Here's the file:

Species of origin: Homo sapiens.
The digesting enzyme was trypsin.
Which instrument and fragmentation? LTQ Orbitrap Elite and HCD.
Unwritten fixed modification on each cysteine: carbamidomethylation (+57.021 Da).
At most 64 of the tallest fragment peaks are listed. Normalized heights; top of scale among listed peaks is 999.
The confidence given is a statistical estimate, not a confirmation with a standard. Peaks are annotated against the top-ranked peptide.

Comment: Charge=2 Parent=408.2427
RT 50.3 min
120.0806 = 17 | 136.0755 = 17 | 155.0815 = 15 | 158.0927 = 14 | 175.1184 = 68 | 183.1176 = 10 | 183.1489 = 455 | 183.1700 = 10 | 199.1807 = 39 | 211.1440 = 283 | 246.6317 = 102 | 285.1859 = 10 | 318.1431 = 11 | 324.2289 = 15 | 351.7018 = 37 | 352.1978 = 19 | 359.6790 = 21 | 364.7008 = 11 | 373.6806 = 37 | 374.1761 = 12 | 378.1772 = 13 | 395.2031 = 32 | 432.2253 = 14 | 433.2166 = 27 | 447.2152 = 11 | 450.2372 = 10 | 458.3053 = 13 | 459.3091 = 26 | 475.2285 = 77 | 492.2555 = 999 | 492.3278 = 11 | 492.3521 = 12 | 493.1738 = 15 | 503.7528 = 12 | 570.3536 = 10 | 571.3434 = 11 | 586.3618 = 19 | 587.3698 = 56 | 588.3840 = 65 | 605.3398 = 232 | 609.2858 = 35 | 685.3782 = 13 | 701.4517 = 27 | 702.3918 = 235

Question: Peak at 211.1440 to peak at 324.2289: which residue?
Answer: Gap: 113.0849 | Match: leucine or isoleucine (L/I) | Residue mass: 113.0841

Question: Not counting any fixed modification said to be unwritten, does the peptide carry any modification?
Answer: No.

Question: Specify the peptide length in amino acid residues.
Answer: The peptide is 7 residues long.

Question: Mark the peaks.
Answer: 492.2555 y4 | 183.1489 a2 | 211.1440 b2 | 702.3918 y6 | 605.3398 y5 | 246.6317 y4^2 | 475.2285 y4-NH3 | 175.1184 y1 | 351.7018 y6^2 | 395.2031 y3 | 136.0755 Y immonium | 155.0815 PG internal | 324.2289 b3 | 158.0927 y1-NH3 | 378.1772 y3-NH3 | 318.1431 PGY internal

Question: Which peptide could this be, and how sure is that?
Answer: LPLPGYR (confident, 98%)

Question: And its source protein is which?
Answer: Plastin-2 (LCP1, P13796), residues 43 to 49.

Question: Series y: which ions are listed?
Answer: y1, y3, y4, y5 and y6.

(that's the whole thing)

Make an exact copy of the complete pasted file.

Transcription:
Species of origin: Homo sapiens.
The digesting enzyme was trypsin.
Which instrument and fragmentation? LTQ Orbitrap Elite and HCD.
Unwritten fixed modification on each cysteine: carbamidomethylation (+57.021 Da).
At most 64 of the tallest fragment peaks are listed. Normalized heights; top of scale among listed peaks is 999.
The confidence given is a statistical estimate, not a confirmation with a standard. Peaks are annotated against the top-ranked peptide.

Comment: Charge=2 Parent=408.2427
RT 50.3 min
120.0806 = 17 | 136.0755 = 17 | 155.0815 = 15 | 158.0927 = 14 | 175.1184 = 68 | 183.1176 = 10 | 183.1489 = 455 | 183.1700 = 10 | 199.1807 = 39 | 211.1440 = 283 | 246.6317 = 102 | 285.1859 = 10 | 318.1431 = 11 | 324.2289 = 15 | 351.7018 = 37 | 352.1978 = 19 | 359.6790 = 21 | 364.7008 = 11 | 373.6806 = 37 | 374.1761 = 12 | 378.1772 = 13 | 395.2031 = 32 | 432.2253 = 14 | 433.2166 = 27 | 447.2152 = 11 | 450.2372 = 10 | 458.3053 = 13 | 459.3091 = 26 | 475.2285 = 77 | 492.2555 = 999 | 492.3278 = 11 | 492.3521 = 12 | 493.1738 = 15 | 503.7528 = 12 | 570.3536 = 10 | 571.3434 = 11 | 586.3618 = 19 | 587.3698 = 56 | 588.3840 = 65 | 605.3398 = 232 | 609.2858 = 35 | 685.3782 = 13 | 701.4517 = 27 | 702.3918 = 235

Question: Peak at 211.1440 to peak at 324.2289: which residue?
Answer: Gap: 113.0849 | Match: leucine or isoleucine (L/I) | Residue mass: 113.0841

Question: Not counting any fixed modification said to be unwritten, does the peptide carry any modification?
Answer: No.

Question: Specify the peptide length in amino acid residues.
Answer: The peptide is 7 residues long.

Question: Mark the peaks.
Answer: 492.2555 y4 | 183.1489 a2 | 211.1440 b2 | 702.3918 y6 | 605.3398 y5 | 246.6317 y4^2 | 475.2285 y4-NH3 | 175.1184 y1 | 351.7018 y6^2 | 395.2031 y3 | 136.0755 Y immonium | 155.0815 PG internal | 324.2289 b3 | 158.0927 y1-NH3 | 378.1772 y3-NH3 | 318.1431 PGY internal

Question: Which peptide could this be, and how sure is that?
Answer: LPLPGYR (confident, 98%)

Question: And its source protein is which?
Answer: Plastin-2 (LCP1, P13796), residues 43 to 49.

Question: Series y: which ions are listed?
Answer: y1, y3, y4, y5 and y6.